Why the First of April Is Controversial (Intermission)
Updated: Apr 29
This following article will be a bit special, as it is intended to be a small breather. It can be regarded as a small article instead, as I wish to carry on and write about other subjects. I will dedicate a small article or blog post to this subject because of its global relevancy.
The first of April is a special day of the year where it is traditional to fool others. Hence why it is called "April Fools' Day." The fools might as well be us, the ones being deceived for comedic effect.
The reason why people like this day is because of the possibility that they might laugh when we are the butt of the joke. "The butt" simply means being the victim of a trick or a joke. These people may enjoy it because it is just a joke, and therefore, they would not see a reason to take such things too seriously.
On the other hand, there are people who do not like deception, even if it is meant to make them laugh. A trick, even if it is made up, is technically a scam. A scam made for comedic effect. The less aware we are of the deception being as such, the more likely we are to get emotionally hurt.
Being deceived for comedic effect can pose a challenge to our trust in other people, especially those whom we like and see as friends. The same goes for being deceived in any way that's intentional.
A magician, trickster, mentalist, etc., are acceptable tricksters. Some of us may even pay for their tricks. The reason we might like them is because we come prepared for the possibility of a surprise. Jokes, however, are just a variant of trickery. Magicians aren't necessarily good at comedy.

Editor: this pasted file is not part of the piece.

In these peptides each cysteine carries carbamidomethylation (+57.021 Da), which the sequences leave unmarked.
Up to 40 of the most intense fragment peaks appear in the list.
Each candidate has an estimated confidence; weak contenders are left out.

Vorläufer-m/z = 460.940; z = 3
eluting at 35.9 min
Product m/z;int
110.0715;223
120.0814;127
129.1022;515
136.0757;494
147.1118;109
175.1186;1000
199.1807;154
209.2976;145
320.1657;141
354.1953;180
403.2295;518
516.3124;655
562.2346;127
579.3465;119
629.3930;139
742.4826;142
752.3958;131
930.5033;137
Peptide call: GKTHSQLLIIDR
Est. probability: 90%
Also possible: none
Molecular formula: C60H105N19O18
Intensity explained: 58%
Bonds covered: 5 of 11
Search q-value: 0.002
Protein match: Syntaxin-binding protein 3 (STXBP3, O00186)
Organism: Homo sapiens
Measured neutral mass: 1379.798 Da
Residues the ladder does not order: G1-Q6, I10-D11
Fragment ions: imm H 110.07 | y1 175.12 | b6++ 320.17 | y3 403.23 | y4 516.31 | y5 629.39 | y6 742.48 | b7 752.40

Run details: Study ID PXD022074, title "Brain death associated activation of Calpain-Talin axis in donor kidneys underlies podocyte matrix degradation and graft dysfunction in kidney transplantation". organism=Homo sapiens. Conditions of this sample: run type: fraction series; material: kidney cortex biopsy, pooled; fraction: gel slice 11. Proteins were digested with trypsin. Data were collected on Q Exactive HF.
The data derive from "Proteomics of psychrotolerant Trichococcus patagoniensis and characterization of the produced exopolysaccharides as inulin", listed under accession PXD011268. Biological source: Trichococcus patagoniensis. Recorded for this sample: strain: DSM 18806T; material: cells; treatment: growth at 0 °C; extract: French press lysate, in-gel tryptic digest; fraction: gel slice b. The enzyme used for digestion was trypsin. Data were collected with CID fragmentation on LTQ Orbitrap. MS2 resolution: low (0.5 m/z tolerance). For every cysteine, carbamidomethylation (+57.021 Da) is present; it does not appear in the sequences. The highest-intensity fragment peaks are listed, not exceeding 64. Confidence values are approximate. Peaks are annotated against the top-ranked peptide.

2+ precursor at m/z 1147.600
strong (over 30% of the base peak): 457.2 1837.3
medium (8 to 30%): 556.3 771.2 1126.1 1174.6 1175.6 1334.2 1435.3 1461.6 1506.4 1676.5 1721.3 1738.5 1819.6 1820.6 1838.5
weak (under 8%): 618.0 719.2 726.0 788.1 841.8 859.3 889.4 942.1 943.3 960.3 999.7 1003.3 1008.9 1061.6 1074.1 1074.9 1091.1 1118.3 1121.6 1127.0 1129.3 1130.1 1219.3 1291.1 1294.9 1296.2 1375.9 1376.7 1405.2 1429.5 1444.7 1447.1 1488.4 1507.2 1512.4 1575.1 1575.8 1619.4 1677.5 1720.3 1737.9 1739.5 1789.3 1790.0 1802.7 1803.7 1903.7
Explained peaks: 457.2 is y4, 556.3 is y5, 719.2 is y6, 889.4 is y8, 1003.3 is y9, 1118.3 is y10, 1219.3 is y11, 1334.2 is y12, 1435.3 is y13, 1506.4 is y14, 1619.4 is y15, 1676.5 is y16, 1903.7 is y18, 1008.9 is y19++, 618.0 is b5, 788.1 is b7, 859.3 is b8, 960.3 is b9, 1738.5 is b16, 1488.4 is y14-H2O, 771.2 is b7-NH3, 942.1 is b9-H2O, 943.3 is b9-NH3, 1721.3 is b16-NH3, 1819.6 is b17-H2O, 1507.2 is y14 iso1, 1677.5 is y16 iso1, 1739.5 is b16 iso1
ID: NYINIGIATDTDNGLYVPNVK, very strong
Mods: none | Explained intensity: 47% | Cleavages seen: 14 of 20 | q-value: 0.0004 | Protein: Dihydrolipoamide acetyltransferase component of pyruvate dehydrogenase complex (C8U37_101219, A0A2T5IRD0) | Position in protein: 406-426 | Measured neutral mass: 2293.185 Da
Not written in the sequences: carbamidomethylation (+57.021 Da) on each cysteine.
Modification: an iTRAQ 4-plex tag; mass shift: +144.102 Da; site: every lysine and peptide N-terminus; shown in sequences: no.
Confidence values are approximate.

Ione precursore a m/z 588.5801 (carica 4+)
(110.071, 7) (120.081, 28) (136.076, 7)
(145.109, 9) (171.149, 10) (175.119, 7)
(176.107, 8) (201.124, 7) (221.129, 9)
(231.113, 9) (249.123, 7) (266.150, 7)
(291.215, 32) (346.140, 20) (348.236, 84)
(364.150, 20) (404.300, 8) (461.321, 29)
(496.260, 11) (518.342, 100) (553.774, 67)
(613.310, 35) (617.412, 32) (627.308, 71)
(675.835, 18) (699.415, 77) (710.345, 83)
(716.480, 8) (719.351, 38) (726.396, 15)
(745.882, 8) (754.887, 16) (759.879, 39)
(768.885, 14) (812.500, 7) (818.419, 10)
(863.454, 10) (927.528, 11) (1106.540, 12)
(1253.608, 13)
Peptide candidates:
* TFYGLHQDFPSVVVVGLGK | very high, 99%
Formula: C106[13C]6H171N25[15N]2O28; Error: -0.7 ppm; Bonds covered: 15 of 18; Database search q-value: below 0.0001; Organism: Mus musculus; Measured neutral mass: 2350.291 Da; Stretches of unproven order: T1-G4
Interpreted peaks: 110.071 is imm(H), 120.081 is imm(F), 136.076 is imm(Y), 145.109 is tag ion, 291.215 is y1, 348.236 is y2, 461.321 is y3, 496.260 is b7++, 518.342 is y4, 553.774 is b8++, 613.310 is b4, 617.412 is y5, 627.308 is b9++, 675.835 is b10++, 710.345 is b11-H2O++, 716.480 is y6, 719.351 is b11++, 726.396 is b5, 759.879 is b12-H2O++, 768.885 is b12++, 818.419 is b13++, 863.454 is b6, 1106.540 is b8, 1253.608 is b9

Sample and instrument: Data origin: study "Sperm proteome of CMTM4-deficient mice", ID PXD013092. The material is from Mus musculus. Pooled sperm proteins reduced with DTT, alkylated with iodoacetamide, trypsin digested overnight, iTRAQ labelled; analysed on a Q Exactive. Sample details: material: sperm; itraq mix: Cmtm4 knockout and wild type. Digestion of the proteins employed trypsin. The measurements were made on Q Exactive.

The problem with jokes, logically, comes when awareness of them ruins the comedy. When you already know something is a joke, the element of surprise is ruined. Without subverting our expectations, a joke is most likely to be a poor one. Hence, a comedian doesn't usually explain the joke.
As a kid, I once shook hands with another student, only to find myself mildly electrified. I'm serious; it happened, and I was a bit in shock (pun intended). I did not expect that this other kid would electrify me, and thus I was disappointed in myself for putting my trust in him at the time.
The funny thing about that uncomfortable situation wasn't that I suffered, but the subversion of expectations. That's why jokes can easily be cruel, and why some characters in fiction exist mainly for comic relief: their agony is supposed to make us laugh because of humor's logic.
I don't think there's anything wrong with having different senses of humor. However, I do think that getting electrified by a handshake is not justified by taste. I wouldn't be surprised if electrification could be very dangerous to certain people, such as pregnant women.
I'm glad that, back in elementary school, I wasn't a pregnant woman.
Is danger or actual harm justified by humor? Most likely not. And perhaps, in some people's minds, they will not even be pleased to be deceived. Deception is disappointing, and perhaps life is already disappointing as it is.
And obviously, philosophers do not like deception anyway when they are led to trust. A realistic trust is nothing without being grounded in reality, after all.